Pedro began to contribute to his surroundings with odd jobs, assisting with collages, preparation of exhibition spaces, theater sets and costumes. «I worked for a fabric painter, who was painting costumes for Alvin Ailey Dance Company, all for the theater. I was painting directly onto silk, using a dye mixed with a thickener, which almost became a paint»

Medical malpractice

At the age of twenty Pedro experienced medical malpractice, which would not only motivate his move to the other side of the country and offer new prospects in the long run, but also leave a large impact on his artistic research and the pieces being produced.

«I moved from New York to Los Angeles because I won a lawsuit, after I lost one of my testicles. When I was twenty years old I went to two doctors because of a swollen testicle, I was prescribed antibiotics, five days later I went to the hospital and they told me that I should have gone to them sooner ‘We need to cut this thing out tomorrow!’. I stayed in the hospital for two weeks after the operation.

During this time I began painting on the bedsheets, it was a whole experience. I left the hospital and my friends advised me to see a lawyer. Seven years later, I’m in court having to explain everything in front of a judge and jury. There’s a blown up picture of my testicle next to me. I win the lawsuit and go home with $100,000, which I used to fund my move. I’m almost gambling on myself and seeing what’s happening»

Lampoon Pedro Pedro Oranges
Peeled Oranges, Pedro Pedro

Moving into textile

Prior to his stay in the hospital, Pedro hadn’t had much luck with opportunities to exhibit his works other than in his living space. Having started to experiment with a different ‘canvas’ Pedro’s works evolved into the medium he still practices today: the application of textile paint onto unprimed linen.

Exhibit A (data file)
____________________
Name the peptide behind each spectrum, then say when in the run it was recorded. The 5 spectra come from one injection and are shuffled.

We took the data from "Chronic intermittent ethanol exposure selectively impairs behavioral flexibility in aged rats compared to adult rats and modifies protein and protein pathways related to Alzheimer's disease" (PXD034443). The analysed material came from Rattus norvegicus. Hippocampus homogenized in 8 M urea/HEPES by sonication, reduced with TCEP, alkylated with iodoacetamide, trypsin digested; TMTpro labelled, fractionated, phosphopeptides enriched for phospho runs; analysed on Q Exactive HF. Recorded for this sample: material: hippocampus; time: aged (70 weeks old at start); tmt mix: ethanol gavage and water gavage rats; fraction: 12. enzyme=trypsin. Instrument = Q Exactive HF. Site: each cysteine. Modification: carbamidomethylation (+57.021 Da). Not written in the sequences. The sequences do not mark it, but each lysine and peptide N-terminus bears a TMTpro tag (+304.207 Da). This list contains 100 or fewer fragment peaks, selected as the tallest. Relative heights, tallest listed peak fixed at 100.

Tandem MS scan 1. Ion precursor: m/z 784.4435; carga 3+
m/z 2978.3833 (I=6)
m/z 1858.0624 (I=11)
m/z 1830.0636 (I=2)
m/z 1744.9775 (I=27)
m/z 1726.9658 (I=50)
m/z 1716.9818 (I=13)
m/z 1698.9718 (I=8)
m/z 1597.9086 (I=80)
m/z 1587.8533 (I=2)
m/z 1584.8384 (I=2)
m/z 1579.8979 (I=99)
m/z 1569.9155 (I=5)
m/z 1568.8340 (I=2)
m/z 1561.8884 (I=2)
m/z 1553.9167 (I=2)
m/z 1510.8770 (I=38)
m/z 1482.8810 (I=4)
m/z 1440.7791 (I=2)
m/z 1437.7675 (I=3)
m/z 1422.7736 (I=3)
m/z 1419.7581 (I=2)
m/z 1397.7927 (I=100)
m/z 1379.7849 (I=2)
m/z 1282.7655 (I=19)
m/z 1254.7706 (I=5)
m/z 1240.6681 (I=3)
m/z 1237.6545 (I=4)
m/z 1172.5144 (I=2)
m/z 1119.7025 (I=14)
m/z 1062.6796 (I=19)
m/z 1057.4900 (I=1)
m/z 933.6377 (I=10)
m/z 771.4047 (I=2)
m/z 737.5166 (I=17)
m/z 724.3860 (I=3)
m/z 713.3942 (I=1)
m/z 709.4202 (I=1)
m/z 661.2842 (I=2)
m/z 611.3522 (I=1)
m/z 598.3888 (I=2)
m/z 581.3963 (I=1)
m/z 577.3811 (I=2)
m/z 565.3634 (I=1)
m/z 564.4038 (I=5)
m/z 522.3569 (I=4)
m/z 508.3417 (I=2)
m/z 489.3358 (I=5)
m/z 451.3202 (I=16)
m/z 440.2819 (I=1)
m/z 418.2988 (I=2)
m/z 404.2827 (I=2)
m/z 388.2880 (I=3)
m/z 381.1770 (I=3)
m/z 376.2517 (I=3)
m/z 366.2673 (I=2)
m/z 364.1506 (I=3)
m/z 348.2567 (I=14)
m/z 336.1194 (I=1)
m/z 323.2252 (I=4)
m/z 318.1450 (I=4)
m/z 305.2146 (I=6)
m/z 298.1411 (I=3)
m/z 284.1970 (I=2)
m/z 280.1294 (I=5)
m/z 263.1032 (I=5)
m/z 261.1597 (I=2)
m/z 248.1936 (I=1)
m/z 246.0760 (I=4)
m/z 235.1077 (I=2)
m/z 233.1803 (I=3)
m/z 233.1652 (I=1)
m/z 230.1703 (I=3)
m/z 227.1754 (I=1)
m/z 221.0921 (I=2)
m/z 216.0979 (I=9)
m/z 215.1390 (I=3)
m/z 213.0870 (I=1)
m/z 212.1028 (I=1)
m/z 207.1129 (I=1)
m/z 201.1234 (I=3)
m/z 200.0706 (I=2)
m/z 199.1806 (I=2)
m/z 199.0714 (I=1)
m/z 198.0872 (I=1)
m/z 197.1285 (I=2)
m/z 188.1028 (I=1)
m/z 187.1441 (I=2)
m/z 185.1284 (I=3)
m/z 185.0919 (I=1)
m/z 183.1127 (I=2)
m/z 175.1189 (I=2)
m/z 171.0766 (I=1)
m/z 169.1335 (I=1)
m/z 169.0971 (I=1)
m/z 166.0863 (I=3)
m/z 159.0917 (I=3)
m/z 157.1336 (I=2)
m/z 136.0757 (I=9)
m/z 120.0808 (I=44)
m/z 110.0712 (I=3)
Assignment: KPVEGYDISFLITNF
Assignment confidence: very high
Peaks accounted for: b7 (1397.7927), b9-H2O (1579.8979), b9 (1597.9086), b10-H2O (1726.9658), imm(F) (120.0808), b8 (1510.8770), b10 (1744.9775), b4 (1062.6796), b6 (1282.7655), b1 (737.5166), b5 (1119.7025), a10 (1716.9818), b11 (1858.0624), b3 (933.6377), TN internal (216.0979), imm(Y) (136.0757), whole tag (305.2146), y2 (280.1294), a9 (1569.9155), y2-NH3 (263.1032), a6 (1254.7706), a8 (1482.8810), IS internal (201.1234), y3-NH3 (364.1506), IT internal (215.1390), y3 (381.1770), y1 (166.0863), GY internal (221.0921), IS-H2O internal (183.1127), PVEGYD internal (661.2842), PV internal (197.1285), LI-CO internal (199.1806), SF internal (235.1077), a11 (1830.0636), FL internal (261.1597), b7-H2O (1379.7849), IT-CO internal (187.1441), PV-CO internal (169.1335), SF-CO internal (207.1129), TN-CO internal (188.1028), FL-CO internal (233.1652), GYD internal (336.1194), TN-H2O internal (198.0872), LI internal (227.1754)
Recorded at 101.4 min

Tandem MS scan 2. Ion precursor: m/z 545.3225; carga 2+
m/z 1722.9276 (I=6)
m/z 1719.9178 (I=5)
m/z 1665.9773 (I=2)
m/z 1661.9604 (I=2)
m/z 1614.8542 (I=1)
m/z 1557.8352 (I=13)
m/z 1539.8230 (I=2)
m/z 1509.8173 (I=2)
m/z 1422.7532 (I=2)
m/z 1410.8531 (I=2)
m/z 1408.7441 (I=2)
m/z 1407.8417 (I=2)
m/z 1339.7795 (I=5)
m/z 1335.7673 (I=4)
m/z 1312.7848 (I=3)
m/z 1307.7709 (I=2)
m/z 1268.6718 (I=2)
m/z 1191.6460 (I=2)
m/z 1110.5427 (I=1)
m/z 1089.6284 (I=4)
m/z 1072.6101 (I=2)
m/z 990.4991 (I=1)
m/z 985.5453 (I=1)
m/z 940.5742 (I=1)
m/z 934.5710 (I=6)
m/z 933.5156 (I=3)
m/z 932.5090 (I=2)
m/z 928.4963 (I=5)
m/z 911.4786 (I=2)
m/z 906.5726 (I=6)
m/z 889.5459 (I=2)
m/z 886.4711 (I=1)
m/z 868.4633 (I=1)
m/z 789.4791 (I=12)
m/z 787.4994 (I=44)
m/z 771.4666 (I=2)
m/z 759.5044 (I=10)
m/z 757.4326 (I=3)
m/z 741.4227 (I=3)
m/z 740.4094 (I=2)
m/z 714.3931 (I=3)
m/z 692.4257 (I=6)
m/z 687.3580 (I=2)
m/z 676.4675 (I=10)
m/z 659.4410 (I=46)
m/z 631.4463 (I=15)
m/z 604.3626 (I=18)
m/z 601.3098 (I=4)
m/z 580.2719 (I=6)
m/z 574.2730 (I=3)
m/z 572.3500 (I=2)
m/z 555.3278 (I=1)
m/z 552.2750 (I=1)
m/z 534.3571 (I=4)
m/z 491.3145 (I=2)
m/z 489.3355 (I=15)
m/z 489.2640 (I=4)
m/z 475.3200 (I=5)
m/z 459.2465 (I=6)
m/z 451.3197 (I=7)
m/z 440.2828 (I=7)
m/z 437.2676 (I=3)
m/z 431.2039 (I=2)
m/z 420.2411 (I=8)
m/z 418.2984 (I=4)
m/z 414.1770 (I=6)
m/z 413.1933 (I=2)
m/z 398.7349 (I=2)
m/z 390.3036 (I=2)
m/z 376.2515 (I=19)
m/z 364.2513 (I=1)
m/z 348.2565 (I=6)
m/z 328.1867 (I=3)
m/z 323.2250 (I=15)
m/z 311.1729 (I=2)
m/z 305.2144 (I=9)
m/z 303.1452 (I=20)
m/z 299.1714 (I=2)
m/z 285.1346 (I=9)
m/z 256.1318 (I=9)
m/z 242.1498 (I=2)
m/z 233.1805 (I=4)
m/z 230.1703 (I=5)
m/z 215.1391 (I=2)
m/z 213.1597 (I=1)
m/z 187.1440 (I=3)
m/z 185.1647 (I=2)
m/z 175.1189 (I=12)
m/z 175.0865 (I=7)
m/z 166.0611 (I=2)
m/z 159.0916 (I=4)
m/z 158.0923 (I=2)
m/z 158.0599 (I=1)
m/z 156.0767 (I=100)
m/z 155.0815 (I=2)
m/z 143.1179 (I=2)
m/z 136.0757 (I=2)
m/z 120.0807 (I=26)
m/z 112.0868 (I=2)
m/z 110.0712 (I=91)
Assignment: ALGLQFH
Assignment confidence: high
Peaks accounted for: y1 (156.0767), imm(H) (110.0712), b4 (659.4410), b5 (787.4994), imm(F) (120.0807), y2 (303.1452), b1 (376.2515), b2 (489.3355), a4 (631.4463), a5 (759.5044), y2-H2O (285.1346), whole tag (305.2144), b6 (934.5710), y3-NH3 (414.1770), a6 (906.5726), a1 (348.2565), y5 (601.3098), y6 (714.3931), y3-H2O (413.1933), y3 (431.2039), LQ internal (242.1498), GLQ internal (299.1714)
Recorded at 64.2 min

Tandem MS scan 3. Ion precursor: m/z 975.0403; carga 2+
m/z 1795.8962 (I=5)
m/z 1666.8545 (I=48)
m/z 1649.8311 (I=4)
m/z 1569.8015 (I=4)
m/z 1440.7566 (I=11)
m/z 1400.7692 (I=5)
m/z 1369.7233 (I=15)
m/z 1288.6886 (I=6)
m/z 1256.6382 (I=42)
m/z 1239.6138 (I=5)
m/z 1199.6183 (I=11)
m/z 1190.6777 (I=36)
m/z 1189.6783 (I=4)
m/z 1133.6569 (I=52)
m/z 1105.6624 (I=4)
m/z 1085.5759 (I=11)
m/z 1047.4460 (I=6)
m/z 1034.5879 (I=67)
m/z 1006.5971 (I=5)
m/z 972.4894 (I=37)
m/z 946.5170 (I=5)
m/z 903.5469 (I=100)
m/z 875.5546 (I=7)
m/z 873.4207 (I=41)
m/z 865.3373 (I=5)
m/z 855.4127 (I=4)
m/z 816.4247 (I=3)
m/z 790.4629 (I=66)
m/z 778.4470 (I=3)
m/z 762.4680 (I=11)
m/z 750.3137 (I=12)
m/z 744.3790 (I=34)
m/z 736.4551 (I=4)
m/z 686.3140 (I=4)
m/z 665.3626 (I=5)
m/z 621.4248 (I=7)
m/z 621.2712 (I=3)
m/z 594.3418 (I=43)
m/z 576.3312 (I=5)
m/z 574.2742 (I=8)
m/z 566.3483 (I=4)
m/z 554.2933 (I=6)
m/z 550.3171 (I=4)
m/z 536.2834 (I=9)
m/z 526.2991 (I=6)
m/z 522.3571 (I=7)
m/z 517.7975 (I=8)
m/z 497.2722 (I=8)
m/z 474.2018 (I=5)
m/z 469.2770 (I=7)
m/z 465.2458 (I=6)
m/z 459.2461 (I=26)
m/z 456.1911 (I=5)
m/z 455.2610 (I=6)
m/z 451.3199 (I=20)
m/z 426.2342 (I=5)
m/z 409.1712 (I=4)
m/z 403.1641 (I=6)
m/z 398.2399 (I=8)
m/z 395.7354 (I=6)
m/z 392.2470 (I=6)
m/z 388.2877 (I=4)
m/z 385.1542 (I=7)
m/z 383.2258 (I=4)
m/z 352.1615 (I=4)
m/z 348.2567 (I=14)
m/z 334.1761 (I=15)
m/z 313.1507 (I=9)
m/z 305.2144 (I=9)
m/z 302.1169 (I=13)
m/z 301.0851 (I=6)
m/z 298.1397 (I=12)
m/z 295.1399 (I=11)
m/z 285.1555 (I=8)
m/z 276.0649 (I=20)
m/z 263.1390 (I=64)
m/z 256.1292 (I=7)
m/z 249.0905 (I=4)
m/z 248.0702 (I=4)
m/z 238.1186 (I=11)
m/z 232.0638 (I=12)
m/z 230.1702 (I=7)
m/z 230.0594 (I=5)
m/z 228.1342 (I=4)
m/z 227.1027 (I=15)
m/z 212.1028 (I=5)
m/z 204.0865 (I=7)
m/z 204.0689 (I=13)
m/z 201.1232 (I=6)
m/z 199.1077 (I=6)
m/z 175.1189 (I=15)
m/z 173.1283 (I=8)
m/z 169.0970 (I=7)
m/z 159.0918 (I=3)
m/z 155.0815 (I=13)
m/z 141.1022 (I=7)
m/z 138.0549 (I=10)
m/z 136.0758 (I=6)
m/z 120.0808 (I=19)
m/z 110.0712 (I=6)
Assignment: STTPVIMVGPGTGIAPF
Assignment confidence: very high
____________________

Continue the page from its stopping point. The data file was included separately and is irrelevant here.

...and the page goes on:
«Today I am working with paints that have that similar tactile quality. Similar to when I was painting on the bedsheets in the hospital. After I left the hospital, I went looking for a material that had similar qualities. A material that was thin, where the paint would soak in. That’s how I began to do these larger scroll works». 

The impact of the operation itself also influenced Pedro’s style and subject matter, moving into disfigured bodies, missing or extra limbs, even a relatively dark quality.«I made my first contacts in New York, I was mainly showing my works in the space I was living in. They wouldn’t give me a show for a while, but after I got out of the hospital they gave me my first show because I started pouring out paintings.

Before my time in the hospital, my works were a little more rough, almost childlike, cruder, child-esque – my mother is a first grade teacher, perhaps inspired by childhood art. When I was drawing in the hospital with a pen and watercolor, it worked for me, I fully immersed myself in this new style. I did ten, twelve works immediately, and then the gallery was interested in organizing a show together, from there other people became interested. It was mostly figurative at this point, deformed bodies. After losing the testicle, there was definitely a personal element to these works, I think that I was trying to understand the change to my body»

East Coast to West Coast 

After ten years immersed in the city and chaos of New York, Pedro moved to Los Angeles in search of a different lifestyle and opportunities as an artist.

«My work became lighter, also in terms of subject matter. Less figures, more objects. That’s where it changed, with the move to Los Angeles. I decided to isolate myself. I had the lawsuit money, I was able to focus, not having to work for anybody else.